Would you be able to spot the signs of blood cancer? Haematologist Dr Gerard Robbins explains what to look for.
Medically reviewed by Dr Juliet McGrattan (MBChB) and words by Becky Fletcher
Cancer represents a major healthcare concern, both in the UK and globally. Every two minutes someone in the UK is diagnosed with a form of cancer. However, whilst we are more aware of the warning signs of breast and bowel cancer, awareness of the early signs of blood cancer development – the fifth most common cancer in the UK – remain unknown.
Every 14 minutes in the UK, someone is diagnosed with blood cancer: that’s almost 38,000 people every year, or 104 each day. Blood cancer is an umbrella term for cancers that affect the blood, bone marrow and lymphatic system, of which there are three main groups: leukaemia, lymphoma and myeloma.
To improve incidence and survival rates, we need improved awareness in identifying the early symptoms. With over 1oo different types of blood cancer and related disorders, the symptoms widely vary from person to person so it can be a difficult disease to identify.
We spoke to Dr Gerard Robbins, Consultant Haematologist at BMI Mount Alvernia Hospital in Guildford, to explain what the symptoms to watch out for are, the role of lifestyle factors, and identify what makes us more at risk.
What is blood cancer?
“This is a general term covering many different types of cancers affecting the blood, bone marrow and immune system,” Dr Robbins explains.
“We currently recognise around 150 specific types. Leukaemia, lymphoma, myeloma, chronic myeloproliferative diseases and myelodysplastic disorders are the most common groups.”
Blood cancer symptoms
What are the symptoms of blood cancer? According to Dr Robbins, symptoms vary but may include:
- extreme tiredness
- drenching night sweats
- unexplained weight loss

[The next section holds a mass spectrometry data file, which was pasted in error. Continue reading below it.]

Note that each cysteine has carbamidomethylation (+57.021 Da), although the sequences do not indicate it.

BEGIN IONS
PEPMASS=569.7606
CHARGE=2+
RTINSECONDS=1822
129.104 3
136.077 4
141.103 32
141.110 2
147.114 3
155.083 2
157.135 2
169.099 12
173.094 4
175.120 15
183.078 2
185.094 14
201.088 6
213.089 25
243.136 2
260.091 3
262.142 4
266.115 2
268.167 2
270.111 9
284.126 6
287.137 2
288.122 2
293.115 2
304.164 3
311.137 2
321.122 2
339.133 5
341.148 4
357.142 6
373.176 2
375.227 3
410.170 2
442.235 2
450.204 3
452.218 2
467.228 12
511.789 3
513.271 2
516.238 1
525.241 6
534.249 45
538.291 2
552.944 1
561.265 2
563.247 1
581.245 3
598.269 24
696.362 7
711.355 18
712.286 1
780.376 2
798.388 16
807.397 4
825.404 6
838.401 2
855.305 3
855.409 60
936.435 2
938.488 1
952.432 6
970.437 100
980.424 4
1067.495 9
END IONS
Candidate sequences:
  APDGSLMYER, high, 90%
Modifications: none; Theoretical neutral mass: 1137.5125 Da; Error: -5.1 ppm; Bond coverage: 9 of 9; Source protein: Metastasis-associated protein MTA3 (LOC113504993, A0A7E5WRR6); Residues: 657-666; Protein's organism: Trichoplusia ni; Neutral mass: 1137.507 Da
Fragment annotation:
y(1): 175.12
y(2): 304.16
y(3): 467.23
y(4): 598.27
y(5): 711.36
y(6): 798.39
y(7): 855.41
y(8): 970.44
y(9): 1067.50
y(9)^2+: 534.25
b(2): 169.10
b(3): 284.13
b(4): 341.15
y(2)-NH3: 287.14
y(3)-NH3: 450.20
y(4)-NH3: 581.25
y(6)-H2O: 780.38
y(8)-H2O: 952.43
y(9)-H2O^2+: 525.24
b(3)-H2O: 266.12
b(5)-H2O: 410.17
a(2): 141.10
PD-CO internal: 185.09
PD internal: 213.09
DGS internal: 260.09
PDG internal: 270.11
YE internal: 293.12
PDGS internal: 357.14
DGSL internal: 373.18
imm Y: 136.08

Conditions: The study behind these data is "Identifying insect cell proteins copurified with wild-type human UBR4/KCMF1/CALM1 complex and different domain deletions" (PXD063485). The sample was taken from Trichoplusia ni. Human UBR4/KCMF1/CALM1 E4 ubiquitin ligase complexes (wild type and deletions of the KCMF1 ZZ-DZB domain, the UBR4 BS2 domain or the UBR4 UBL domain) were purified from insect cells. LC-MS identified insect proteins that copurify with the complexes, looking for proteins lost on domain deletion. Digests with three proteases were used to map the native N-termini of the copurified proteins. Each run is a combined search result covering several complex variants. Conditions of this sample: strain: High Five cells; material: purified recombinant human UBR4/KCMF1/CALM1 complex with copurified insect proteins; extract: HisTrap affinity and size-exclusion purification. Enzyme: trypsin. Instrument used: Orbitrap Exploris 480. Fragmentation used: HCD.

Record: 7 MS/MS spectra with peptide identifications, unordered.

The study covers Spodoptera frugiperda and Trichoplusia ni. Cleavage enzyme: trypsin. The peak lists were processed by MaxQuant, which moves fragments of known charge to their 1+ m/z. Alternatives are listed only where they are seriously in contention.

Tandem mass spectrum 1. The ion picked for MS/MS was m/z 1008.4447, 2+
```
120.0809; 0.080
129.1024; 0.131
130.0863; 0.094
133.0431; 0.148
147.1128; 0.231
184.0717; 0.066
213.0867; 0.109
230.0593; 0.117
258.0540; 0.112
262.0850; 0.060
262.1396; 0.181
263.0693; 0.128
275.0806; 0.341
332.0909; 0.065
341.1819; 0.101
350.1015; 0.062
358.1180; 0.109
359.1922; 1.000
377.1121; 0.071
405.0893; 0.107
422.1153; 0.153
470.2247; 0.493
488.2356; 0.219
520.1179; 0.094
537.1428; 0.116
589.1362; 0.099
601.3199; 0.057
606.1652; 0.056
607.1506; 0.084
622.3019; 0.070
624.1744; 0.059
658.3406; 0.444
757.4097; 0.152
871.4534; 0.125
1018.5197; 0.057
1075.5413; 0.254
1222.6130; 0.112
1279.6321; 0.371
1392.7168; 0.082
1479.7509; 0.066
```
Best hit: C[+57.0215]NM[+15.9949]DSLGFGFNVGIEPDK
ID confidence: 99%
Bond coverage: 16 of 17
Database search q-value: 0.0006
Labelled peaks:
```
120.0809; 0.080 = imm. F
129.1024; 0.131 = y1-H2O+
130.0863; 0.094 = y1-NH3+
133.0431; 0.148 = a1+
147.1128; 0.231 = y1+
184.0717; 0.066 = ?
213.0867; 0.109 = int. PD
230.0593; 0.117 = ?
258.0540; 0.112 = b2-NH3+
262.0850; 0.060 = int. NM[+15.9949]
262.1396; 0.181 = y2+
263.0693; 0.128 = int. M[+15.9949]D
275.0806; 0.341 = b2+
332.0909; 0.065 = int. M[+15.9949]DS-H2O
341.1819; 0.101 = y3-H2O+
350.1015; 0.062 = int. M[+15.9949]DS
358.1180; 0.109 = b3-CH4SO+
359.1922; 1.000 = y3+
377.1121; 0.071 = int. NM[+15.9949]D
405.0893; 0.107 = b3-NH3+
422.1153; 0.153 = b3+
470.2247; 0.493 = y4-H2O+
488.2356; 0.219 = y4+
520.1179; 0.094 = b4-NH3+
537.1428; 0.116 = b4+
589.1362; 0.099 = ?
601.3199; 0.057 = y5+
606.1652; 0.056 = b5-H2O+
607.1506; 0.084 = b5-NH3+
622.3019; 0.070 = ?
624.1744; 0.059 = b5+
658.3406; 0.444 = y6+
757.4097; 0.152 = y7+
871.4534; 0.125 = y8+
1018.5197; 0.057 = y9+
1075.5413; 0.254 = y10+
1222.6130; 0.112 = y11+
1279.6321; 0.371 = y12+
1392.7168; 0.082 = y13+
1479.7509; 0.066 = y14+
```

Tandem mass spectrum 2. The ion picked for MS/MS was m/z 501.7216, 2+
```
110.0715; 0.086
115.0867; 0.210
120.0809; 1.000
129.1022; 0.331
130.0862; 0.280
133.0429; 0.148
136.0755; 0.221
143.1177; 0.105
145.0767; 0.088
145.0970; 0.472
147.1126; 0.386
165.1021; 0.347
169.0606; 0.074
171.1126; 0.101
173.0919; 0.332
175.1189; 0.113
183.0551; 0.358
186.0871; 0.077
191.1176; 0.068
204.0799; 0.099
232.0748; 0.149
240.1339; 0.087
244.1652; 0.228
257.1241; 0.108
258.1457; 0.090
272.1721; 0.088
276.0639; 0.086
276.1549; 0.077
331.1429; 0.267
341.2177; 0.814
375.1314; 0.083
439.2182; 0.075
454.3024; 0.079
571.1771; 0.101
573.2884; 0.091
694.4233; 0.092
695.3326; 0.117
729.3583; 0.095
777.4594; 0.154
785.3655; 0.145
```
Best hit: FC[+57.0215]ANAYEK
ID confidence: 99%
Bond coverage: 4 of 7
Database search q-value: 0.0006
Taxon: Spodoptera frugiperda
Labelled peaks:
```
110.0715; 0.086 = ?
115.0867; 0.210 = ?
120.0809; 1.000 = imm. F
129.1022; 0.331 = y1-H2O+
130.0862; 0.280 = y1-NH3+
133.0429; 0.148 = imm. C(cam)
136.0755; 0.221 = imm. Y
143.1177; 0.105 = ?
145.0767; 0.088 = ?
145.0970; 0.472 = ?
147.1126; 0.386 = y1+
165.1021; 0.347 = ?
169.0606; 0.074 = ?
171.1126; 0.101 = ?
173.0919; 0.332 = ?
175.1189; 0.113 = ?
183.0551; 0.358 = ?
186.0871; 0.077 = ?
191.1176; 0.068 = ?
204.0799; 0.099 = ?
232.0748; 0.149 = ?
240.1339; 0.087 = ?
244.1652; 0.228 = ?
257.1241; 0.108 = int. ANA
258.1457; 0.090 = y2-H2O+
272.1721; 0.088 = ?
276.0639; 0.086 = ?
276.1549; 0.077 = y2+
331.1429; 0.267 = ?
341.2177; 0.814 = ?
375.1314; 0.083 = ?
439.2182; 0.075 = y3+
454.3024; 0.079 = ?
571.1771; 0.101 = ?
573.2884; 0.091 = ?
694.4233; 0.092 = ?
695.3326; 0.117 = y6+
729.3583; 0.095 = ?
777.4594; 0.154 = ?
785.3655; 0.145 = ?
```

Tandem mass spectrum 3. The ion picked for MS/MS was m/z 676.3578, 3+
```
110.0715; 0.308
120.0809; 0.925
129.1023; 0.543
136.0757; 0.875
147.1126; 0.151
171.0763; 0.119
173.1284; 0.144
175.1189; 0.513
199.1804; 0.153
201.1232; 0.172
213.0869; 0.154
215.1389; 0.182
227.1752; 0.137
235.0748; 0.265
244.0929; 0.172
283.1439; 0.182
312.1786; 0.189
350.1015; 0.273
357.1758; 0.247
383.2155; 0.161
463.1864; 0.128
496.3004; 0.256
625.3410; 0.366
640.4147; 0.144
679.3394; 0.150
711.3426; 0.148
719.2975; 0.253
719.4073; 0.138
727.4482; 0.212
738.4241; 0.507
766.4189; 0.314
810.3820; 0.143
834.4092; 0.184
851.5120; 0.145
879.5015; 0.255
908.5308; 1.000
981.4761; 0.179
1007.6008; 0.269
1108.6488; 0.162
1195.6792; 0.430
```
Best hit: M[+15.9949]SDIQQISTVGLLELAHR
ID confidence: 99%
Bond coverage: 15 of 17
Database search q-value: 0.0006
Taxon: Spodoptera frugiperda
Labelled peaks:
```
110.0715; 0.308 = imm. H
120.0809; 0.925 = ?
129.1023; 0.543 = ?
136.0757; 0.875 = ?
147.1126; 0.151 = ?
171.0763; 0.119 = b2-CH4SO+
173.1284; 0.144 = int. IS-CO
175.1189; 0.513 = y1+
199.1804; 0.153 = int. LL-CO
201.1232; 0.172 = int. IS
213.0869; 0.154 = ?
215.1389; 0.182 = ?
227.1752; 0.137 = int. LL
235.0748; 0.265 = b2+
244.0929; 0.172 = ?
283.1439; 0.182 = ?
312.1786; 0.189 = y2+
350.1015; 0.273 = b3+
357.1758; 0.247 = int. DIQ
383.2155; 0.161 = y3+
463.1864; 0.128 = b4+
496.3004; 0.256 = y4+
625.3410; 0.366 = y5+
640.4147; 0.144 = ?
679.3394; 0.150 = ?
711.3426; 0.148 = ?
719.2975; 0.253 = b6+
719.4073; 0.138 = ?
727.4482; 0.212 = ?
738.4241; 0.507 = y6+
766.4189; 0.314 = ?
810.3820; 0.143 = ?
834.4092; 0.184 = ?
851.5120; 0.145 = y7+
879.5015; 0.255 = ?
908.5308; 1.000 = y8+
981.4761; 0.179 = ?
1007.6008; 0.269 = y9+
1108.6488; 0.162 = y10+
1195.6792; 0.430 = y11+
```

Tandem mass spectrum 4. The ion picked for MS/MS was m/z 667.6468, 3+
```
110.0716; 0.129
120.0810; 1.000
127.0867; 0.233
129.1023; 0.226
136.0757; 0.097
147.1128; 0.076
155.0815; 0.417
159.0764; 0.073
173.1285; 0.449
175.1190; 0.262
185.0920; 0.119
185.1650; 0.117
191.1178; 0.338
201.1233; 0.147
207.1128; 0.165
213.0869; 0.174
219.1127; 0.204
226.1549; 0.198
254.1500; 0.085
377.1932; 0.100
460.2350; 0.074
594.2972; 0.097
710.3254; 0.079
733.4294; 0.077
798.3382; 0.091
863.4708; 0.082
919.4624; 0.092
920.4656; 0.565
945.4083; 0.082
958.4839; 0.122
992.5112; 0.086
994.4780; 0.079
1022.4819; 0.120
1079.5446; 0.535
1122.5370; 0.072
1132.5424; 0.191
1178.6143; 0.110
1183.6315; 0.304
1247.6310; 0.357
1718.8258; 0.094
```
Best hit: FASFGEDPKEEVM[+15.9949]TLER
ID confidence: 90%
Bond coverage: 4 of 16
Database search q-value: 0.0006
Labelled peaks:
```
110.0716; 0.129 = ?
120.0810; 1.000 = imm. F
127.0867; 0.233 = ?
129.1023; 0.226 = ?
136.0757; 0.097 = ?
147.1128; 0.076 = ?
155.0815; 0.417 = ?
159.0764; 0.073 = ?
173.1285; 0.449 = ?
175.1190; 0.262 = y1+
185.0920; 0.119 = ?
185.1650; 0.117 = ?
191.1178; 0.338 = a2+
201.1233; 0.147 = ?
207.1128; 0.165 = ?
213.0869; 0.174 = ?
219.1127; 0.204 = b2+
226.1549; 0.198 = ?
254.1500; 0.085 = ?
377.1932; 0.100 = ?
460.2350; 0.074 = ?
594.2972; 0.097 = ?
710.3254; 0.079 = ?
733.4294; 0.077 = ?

- persistent (more than 4 weeks) swelling of lymph nodes
- excessive bruising or bleeding
- bone pain
- new or different backache
- recurrent or unusual infection
He adds, “It is important to remember that all of these symptoms can have entirely ‘benign’ causes, which means they aren’t due to cancer. Talk to your GP if you are concerned.”
About three out of 10 patients with myeloma are diagnosed at a time when they have no symptoms. The most common symptom, if you do have any, is back pain which is more severe and lasts longer than normal back pain.
Blood cancer causes
What are the causes of blood cancer? Dr Robbins says: “In many cases the short answer is: ‘We don’t know’. In a few types, a specific cause has been identified. In many cases we know of multiple factors which increase the risk including age, genetic factors, chronic infection or inflammation, suppression of the immune system, previous exposure to chemotherapy and radiation, and pre-existing blood disorders (including other blood cancers). Lifestyle factors do not play a large role in the cause, but are extremely important through their impact on coping with the cancer and its treatment.”
Who is high risk?
“This very much depends on the individual type of blood cancer. With the exception of acute lymphoblastic leukaemia which is one of the commonest cancers in children, in general the risk of developing blood cancer increases with increasing age. Men are slightly more affected than women. There are some differences between different racial groups which might be due to both genetic and environmental factors.”
Blood cancer diagnosis
How is blood cancer diagnosed? “It is important to take a full medical history and carry out a physical examination. Blood tests, bone marrow biopsy and scans are often required. Biopsy of an affected lymph node or organ is sometimes necessary, especially in suspected lymphoma. We are able to arrange very sophisticated investigations such as molecular profiling. Haematology has been a pathfinder for use of these tests.”
Blood cancer treatment
What treatments are available for blood cancer? “We are very fortunate that there has been huge progress in the treatment of blood cancers in the last 50 years. For some it is best to simply monitor for a period (sometimes years) before starting treatment. Many cancers are highly treatable with a variety of drugs including chemotherapy. Radiotherapy can be extremely helpful in specific situations. Unfortunately, in spite of all this progress, many blood cancers remain incurable at present. Rarely, very high dose chemotherapy followed by stem cell transplantation will be appropriate.” Treatments will be arranged and monitored at specialist cancer centres in the UK.